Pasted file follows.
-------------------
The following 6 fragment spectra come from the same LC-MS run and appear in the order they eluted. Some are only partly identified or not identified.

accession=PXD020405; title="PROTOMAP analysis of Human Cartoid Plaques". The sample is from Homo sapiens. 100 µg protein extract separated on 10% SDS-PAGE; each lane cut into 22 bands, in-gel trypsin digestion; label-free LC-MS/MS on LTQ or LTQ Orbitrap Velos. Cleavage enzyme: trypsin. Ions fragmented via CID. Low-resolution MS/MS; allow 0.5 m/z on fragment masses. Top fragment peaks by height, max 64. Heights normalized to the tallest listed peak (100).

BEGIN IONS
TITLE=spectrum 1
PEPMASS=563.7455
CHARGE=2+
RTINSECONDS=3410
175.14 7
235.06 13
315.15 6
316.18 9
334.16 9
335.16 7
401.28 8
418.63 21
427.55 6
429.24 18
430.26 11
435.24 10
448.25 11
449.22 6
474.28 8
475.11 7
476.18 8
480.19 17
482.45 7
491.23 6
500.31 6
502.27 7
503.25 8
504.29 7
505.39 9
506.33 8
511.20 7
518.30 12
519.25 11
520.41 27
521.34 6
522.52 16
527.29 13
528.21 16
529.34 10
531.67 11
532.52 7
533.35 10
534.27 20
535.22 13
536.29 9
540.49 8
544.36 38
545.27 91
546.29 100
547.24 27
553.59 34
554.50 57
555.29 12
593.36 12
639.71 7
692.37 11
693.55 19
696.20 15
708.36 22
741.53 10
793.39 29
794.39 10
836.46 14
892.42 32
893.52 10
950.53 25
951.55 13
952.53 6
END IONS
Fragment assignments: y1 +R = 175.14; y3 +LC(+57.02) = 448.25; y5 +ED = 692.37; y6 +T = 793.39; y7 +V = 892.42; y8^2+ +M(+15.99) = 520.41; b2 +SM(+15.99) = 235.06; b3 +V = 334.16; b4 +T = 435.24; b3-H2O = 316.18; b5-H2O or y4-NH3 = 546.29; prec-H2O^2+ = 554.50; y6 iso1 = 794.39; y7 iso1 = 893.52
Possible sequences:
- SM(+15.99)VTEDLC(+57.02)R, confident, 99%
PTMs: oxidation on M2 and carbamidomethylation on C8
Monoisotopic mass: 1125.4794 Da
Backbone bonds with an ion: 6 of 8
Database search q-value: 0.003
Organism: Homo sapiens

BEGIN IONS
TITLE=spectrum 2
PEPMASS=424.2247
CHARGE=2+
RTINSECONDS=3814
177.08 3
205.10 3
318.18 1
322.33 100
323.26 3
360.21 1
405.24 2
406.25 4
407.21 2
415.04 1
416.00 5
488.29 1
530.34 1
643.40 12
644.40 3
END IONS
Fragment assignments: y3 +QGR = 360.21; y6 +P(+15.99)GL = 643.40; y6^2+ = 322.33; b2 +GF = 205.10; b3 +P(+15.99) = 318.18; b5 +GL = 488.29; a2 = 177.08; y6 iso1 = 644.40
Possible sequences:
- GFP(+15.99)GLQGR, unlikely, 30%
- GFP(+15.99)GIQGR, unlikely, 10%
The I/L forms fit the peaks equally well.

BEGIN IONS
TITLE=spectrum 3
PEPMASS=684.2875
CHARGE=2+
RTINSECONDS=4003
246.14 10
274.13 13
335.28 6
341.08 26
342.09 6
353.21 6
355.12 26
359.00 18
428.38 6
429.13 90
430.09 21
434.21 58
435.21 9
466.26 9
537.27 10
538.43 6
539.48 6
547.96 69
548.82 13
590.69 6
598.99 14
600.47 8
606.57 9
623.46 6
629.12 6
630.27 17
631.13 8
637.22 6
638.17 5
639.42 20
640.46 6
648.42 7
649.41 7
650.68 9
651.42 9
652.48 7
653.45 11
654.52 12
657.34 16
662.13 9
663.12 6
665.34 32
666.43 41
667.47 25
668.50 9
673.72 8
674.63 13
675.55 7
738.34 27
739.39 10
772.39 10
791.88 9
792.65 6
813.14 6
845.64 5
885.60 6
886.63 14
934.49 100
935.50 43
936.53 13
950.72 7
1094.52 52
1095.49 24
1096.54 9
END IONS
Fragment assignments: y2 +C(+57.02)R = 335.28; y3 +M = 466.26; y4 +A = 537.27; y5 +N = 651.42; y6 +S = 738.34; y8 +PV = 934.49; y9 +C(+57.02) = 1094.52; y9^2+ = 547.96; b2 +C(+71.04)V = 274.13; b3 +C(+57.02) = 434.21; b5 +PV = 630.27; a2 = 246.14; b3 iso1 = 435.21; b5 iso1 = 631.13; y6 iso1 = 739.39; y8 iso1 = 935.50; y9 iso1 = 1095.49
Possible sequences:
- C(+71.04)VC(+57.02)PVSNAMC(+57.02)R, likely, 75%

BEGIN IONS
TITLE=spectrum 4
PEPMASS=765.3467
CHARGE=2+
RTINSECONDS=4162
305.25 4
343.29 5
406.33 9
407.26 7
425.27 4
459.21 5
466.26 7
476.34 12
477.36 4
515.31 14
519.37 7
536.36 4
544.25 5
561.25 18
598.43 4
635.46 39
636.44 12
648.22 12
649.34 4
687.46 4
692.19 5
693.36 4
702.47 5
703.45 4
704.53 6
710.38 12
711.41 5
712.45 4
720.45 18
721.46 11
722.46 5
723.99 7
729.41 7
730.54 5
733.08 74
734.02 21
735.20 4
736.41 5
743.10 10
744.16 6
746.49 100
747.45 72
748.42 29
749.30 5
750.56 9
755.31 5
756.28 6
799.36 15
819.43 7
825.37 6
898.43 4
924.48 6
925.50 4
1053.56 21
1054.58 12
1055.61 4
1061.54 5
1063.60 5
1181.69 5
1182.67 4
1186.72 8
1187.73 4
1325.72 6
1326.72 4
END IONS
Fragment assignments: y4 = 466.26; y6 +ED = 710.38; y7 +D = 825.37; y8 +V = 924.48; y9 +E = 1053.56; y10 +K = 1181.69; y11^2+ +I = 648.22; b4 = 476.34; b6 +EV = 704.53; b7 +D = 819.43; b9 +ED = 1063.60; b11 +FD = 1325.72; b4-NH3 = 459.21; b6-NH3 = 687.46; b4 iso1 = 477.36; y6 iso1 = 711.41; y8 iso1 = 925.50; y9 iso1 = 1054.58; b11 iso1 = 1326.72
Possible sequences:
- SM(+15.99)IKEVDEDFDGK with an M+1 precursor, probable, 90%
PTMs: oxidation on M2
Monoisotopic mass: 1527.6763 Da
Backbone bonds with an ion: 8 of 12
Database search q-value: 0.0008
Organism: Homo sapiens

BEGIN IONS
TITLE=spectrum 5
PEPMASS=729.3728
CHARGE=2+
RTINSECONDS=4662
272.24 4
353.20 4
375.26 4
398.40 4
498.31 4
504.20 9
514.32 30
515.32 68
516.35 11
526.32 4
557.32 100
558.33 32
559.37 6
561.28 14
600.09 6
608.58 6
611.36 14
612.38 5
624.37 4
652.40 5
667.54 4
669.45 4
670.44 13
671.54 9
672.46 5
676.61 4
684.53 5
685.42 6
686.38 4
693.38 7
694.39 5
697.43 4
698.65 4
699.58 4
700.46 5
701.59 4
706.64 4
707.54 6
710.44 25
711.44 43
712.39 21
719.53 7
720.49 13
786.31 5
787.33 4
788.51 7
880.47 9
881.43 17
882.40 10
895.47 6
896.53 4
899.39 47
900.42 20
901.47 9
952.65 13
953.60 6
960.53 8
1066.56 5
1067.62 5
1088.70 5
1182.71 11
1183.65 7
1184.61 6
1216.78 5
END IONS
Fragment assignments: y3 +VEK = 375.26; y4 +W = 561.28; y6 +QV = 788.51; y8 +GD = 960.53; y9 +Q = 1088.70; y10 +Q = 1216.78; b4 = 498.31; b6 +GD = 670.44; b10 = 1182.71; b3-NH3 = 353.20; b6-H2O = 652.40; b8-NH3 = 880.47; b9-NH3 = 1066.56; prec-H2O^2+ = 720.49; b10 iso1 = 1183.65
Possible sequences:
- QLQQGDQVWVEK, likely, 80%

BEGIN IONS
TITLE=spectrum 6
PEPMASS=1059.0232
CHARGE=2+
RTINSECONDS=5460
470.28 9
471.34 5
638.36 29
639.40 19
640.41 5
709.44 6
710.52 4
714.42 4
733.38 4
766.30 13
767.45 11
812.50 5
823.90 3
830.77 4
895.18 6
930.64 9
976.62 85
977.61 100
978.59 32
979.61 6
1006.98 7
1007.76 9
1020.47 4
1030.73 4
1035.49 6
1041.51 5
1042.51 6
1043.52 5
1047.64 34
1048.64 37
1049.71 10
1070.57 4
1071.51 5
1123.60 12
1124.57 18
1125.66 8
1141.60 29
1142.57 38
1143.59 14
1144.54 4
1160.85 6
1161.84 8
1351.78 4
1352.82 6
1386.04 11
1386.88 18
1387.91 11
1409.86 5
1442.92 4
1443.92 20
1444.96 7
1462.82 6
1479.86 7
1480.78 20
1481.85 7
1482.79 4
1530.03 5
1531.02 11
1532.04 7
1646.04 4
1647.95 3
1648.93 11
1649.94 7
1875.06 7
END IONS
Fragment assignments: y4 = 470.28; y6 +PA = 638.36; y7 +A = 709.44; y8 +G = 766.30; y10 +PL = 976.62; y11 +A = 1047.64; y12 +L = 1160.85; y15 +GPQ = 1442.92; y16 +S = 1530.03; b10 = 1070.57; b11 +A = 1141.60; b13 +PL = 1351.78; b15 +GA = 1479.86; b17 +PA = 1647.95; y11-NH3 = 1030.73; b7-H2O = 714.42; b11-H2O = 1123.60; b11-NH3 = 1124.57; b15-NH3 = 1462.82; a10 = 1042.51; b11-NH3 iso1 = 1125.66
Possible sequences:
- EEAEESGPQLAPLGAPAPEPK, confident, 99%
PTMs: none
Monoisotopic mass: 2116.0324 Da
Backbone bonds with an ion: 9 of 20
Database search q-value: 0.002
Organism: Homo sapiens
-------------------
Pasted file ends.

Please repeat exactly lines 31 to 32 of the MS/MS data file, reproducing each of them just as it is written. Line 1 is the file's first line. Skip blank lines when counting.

504.29 7
505.39 9